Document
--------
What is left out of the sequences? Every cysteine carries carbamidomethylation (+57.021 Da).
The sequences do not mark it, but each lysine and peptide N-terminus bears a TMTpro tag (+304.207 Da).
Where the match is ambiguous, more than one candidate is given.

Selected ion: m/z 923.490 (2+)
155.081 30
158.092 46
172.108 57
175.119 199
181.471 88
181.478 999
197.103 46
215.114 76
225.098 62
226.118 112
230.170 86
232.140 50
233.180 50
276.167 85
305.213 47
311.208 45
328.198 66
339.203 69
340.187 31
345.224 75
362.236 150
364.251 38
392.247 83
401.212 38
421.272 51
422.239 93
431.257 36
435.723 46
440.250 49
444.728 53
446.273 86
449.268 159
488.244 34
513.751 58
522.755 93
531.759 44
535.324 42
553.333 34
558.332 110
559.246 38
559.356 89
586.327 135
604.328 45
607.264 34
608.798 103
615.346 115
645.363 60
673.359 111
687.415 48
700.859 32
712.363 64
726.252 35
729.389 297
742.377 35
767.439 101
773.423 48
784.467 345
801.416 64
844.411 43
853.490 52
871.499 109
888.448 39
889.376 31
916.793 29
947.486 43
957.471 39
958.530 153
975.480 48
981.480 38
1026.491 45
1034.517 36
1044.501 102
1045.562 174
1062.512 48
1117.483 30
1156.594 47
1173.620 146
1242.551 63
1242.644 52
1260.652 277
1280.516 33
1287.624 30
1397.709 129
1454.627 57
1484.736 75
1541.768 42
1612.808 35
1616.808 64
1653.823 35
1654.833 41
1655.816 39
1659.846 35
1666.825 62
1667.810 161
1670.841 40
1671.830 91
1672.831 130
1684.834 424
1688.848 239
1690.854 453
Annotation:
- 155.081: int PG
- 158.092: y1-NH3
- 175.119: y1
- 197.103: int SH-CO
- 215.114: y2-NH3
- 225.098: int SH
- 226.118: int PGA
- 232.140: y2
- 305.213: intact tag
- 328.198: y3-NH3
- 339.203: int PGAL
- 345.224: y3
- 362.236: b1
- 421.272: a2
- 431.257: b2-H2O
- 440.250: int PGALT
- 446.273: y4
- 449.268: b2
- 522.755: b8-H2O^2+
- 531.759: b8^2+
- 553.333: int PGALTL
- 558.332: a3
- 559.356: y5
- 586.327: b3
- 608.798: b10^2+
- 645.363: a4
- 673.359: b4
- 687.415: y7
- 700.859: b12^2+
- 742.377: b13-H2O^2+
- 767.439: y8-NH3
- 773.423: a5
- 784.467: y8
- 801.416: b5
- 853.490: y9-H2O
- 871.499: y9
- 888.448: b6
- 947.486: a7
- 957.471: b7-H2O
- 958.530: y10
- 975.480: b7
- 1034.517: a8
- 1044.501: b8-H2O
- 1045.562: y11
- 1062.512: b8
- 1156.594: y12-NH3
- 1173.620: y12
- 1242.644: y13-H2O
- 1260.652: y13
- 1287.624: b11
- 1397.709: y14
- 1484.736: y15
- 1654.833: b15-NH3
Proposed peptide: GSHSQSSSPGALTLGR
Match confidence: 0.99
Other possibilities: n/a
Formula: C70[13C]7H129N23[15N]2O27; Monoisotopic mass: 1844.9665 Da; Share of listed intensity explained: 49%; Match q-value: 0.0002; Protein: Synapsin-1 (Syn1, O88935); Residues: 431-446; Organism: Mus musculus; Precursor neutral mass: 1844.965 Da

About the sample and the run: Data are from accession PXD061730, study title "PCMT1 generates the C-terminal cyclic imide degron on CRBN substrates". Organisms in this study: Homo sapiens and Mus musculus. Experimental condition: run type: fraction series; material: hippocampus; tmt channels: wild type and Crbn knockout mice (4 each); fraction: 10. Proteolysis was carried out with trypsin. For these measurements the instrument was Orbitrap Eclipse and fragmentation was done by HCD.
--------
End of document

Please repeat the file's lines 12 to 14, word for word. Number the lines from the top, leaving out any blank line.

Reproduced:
215.114 76
225.098 62
226.118 112